Measuring and Evaluating Neighborhood Change

http://cedam.info/2016/09/neighborhood-change/

Written by Nina Holzer, Manager of CDC Advancement, Cleveland Neighborhood Progress

We’ve all seen them. Article after article highlighting the comeback of cities, flocking of millennials to urban centers and revitalization of downtown. Many rust belt cities, whose population numbers plummeted over to the course of the past fifty years, are starting to see a deceleration in population decrease.

Cleveland’s Revitalization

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“Cleveland’s downtown now boasts a 97% occupancy rate, has seen $6 billion in investment between 2008 and 2015 and has seen a 79% population increase since 2000[1].”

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cleveland-454067_1920Cleveland, a city once booming with a population of nearly one million, teeters near the 400,000 mark. Though the city’s population has more than halved, the tides have started to turn. Cleveland’s downtown now boasts a 97% occupancy rate, has seen $6 billion in investment between 2008 and 2015 and has seen a 79% population increase since 2000[1]. Many surrounding neighborhoods are also seeing positive development, with increased property values new construction and rehab projects and fewer vacant storefronts in their commercial districts. This good news for Cleveland is also the good news for many cities across the Midwest, from Detroit to Minneapolis.

Ensuring Equitable and Inclusive Change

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“Therefore, as Midwestern cities re-populate and grow it is imperative that community developers get ahead of this positive development to ensure that neighborhood change is inclusive and equitable, especially for those residents who are not benefitting from the progress.”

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Though this news is exciting, we still have a long way to go and much work to do. In many cases, development is uneven, with certain segments of the population benefitting while others continue to be left behind. Cleveland continues to be highly segregated, with many predominantly African American neighborhoods dealing with blighted and/or abandoned housing; negative health outcomes and health disparities; high poverty and unemployment rates; and poor schools and education outcomes. These are realities that we cannot ignore as our city changes.

Therefore, as Midwestern cities re-populate and grow it is imperative that community developers get ahead of this positive development to ensure that neighborhood change is inclusive and equitable, especially for those residents who are not benefitting from the progress. One way to do so is by digging into available data and making strategic, data-informed decisions.

The Progress Index and Using the Data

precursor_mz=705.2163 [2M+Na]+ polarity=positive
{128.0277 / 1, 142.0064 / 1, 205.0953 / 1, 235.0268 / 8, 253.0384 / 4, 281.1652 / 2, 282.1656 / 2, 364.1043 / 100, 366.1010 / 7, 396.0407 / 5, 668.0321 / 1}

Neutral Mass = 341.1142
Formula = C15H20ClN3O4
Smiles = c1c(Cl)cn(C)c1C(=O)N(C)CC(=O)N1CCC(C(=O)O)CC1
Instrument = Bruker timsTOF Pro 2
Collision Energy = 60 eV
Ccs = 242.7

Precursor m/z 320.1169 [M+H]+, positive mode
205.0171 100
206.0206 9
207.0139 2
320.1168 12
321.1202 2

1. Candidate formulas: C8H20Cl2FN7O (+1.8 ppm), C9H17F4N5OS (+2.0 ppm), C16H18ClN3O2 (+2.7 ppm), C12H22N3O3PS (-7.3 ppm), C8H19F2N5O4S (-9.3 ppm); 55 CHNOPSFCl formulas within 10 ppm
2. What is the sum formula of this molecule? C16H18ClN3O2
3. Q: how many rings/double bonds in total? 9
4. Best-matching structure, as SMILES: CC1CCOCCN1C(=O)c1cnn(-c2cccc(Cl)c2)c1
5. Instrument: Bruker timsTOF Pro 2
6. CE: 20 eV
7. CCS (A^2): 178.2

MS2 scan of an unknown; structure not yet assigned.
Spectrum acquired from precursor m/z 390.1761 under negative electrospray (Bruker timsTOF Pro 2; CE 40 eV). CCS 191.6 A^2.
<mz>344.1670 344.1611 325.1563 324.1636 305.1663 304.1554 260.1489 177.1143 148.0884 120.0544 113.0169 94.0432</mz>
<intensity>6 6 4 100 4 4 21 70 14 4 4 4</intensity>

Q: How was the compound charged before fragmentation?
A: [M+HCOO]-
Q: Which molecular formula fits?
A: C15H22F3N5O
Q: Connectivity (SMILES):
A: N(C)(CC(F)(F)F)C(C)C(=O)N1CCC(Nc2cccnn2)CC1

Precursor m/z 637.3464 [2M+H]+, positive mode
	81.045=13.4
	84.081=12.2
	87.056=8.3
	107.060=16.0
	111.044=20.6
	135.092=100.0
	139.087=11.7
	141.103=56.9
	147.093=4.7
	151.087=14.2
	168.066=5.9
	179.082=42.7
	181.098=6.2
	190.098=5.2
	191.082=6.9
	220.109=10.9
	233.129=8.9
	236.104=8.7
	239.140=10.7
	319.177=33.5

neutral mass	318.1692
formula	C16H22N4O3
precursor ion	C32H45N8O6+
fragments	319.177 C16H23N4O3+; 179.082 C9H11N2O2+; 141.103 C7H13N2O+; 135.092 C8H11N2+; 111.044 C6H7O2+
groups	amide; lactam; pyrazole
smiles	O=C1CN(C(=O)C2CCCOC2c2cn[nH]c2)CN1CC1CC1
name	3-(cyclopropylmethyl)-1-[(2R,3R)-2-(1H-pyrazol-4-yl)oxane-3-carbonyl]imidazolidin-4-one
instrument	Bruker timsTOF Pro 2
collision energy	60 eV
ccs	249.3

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“Every CDC gets an updated dashboard for their service area and neighborhood on a yearly basis, thus allowing them to identify trends and develop strategies to address issues gleaned from the numbers in their dashboard report.”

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cnp-logo-pms-2Several years ago, Cleveland Neighborhood Progress partnered with the Center on Poverty and Urban Development at Case Western Reserve University to develop a progress metric dashboard for our community development corporations called The Progress Index. This index uses publicly-available data housed in the Poverty Center’s NEO CANDO database, as well as other data pulled from the center’s CHILD and NST integrated data systems, to create a dashboard of indicators of interest to our local CDCs. The dashboard first looks at two primary Progress Metrics: median sale price of homes and median household income. Next, the dashboard digs deeper and explores other indicators that drive neighborhood vitality and success: diversity, education, housing, household makeup, income mix, population, quality of life, housing stabilization and vacancy. Every CDC gets an updated dashboard for their service area and neighborhood on a yearly basis, thus allowing them to identify trends and develop strategies to address issues gleaned from the numbers in their dashboard report.

In addition to equipping CDCs with the data necessary for evaluating change in their neighborhoods, CNP has also developed Performance Standards which synthesize nonprofit and community development best practices. This allows us to further build and support the capacity of CDCs so that they are best positioned to stay ahead of the curve and meet new demands or changing dynamics in their neighborhood.

Join us on November 10 at Destination: Vibrant Communities to Learn More

Interested in learning more about Cleveland Neighborhood Progress’ model for comprehensive community development and strategy measuring and evaluating neighborhood change? Join us in a discussion about assessing CDC capacity, creating a dashboard to evaluate neighborhood change and developing standards for community development best practice at Destination: Vibrant Communities 2016.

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